Iced Tea: According to a report (Canadian Food Trends to 2020) commissioned by Agriculture and Agri-Food Canada, tea consumption is expected to grow 40 percent by 2020. Driving this trend is consumer interest in health and wellness, and increased awareness of tea’s functional benefits. Next to water, tea is the world’s most consumed beverage. Canadians alone drink almost 10 billion cups of tea each year, and tea consumers have an average of eight types of tea in their cupboard. (Tea Association of Canada, 2014)

Added Extras: “Tea" (black, green and decaffeinated) is a standardized commodity and must meet regulated compositional standards when sold in Canada. Herbal teas may be foods or natural health products, depending upon the main ingredients and the claims being made. Remember—different classification equals different regulatory requirements. Beware of “natural" sweeteners such as stevia and monkfruit extract; although they may be allowed for general use in the United States, Canadian regulations differ widely in this area.

Beer and Wine: Here again we see the effects of health and wellness on consumer purchasing preferences, as wine (including low-calorie wine) takes the front seat to beer and other alcoholic beverages. An aging, educated and discriminating Canadian population drove wine sales up 3 percent in volume and 3 percent in value to 531 million liters and C$11.2 billion in 2014, respectively. This same rate of growth for wine sales is predicted to continue into 2019. Unlike beer with an already high per capita consumption, wine still has room for growth, as current per capita consumption of wine in Canada is less than a quarter of that in France or Italy (Euromonitor International, June 2015).  Beer volumes are flat or declining in most developed countries including Canada and the United States, but premium craft and specialty beer sales are on the rise. Craft beers now make up 11 percent of U.S. beer sales, up from 5 percent in 2011, and from virtually nowhere a decade earlier. Comparable figures are not available for Canada, but if restaurant sales are any indication, the same situation exists in Canada. While overall sales of beer at restaurants fell 6 percent last year, craft beer sales rose 7 percent (Globe & Mail, Oct. 18, 2015).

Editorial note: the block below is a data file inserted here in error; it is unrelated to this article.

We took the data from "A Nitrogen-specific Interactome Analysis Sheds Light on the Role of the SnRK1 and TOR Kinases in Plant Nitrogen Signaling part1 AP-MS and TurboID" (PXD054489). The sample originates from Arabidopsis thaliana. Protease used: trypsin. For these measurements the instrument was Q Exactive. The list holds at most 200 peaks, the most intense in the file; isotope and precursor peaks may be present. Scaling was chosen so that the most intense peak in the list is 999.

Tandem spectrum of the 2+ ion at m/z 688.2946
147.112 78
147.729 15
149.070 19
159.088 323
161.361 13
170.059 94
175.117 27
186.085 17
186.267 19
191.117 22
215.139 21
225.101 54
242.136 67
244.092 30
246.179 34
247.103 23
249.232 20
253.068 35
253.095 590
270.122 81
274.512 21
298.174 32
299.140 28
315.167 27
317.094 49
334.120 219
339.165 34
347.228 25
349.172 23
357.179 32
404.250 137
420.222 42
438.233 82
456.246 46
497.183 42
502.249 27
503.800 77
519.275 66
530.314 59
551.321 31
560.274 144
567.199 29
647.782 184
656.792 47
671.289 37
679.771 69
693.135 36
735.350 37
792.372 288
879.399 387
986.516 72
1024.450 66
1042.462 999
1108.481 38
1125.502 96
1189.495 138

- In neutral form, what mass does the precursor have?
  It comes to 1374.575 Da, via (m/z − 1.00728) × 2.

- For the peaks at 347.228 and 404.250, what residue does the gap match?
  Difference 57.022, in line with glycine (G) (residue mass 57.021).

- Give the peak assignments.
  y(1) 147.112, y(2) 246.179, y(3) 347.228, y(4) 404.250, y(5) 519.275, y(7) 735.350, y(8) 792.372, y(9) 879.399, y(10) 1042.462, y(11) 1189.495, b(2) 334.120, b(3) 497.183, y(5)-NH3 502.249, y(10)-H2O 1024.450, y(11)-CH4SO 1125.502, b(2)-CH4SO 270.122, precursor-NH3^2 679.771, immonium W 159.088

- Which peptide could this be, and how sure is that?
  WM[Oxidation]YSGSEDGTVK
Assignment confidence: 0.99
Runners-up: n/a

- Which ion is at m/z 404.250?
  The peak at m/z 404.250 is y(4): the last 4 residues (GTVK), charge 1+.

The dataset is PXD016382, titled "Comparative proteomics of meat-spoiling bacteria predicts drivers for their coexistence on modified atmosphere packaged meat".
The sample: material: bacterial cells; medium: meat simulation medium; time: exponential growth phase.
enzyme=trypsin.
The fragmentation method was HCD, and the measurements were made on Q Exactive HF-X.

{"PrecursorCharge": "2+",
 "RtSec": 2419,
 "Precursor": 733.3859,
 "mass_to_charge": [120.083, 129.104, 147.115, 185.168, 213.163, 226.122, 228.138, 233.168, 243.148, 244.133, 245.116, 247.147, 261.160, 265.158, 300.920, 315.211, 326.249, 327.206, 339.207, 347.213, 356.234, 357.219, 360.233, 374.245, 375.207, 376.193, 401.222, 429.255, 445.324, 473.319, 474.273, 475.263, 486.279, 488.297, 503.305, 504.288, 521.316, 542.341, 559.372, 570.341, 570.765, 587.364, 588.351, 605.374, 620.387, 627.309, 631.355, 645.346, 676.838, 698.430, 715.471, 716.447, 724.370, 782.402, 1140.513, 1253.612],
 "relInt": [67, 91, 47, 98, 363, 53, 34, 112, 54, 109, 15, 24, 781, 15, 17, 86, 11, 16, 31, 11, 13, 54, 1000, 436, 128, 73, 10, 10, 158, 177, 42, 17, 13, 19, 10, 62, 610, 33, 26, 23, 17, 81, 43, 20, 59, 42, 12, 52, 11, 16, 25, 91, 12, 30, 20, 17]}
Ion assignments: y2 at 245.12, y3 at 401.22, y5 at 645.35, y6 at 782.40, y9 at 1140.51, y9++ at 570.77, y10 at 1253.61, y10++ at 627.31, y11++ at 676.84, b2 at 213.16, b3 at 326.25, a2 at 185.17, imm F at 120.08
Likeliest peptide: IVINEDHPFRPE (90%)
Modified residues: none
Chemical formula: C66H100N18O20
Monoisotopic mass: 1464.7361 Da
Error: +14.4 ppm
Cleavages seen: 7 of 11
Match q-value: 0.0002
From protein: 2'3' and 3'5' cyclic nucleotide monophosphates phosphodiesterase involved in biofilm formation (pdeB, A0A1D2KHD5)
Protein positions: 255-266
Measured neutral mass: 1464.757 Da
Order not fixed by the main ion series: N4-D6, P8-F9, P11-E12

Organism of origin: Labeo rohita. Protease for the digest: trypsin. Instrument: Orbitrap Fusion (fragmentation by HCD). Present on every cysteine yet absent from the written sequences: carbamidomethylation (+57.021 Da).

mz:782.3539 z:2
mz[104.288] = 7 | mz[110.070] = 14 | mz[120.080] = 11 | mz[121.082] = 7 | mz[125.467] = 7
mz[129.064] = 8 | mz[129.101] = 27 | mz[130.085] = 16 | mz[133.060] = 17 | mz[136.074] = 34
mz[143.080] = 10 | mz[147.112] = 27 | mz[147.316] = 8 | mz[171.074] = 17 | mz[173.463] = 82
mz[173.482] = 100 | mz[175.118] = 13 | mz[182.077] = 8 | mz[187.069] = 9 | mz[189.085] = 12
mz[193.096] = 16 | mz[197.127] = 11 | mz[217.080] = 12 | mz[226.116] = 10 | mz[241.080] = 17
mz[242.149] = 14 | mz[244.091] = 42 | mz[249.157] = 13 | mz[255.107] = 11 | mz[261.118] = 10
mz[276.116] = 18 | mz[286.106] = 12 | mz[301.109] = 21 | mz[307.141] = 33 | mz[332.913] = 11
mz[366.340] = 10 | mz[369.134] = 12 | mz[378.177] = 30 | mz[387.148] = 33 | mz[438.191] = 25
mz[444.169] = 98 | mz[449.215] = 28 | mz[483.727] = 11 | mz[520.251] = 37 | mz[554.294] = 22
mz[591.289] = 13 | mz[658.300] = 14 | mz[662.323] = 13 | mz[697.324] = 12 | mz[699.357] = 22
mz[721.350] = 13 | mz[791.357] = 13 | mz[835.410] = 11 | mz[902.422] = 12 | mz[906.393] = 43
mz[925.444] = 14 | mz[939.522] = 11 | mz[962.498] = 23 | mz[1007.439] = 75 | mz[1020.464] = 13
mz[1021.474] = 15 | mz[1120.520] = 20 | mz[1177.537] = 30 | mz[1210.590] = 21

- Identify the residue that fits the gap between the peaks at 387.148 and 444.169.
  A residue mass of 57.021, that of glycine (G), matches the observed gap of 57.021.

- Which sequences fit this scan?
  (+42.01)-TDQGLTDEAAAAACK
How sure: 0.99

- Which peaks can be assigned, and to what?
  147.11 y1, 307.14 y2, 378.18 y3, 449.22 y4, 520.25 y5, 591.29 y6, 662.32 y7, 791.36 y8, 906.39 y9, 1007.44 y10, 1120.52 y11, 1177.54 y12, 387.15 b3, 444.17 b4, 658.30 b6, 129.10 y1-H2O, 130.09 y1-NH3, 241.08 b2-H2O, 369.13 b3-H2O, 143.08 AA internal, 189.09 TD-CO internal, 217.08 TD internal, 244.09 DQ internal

Standardized Commodities and Container Sizes: “Beer" and “wine" are standardized commodities and have specific compositional and labelling requirements that must be met. In addition, the container sizes for wine are prescribed by law. Adding ingredients not included in the standards will result in a change to the common name of the product.

Other Considerations: Innovation is key in the quest for healthy beverages; however, country-specific laws often stand in the way of innovation. New technologies and new ingredients may be considered to be “novel" in Canada, and as such, require premarket notification and approval by Health Canada before being used in products sold in Canada.

With a growing population of more than 35 million health-conscious consumers, Canada is a market well worth exploring. However, before a beverage brand does, it needs to be sure to seek knowledgeable and experienced industry experts who can help navigate the legal challenges presented by any new market.

Anne Wilkie ([email protected]) is the senior government relations and regulatory strategy specialist at Source Nutraceutical Inc. (, a regulatory compliance company based in Winnipeg, Manitoba. Wilkie has more than 30 years of experience in regulatory affairs and government relations specializing in the food, natural health products and organic sectors. Wilkie has worked with Health Canada, the Canadian Food Inspection Agency and most recently as the vice president and head of regulatory affairs for the Canadian Health Food Association (CHFA), Canada's largest trade association for the natural products sector.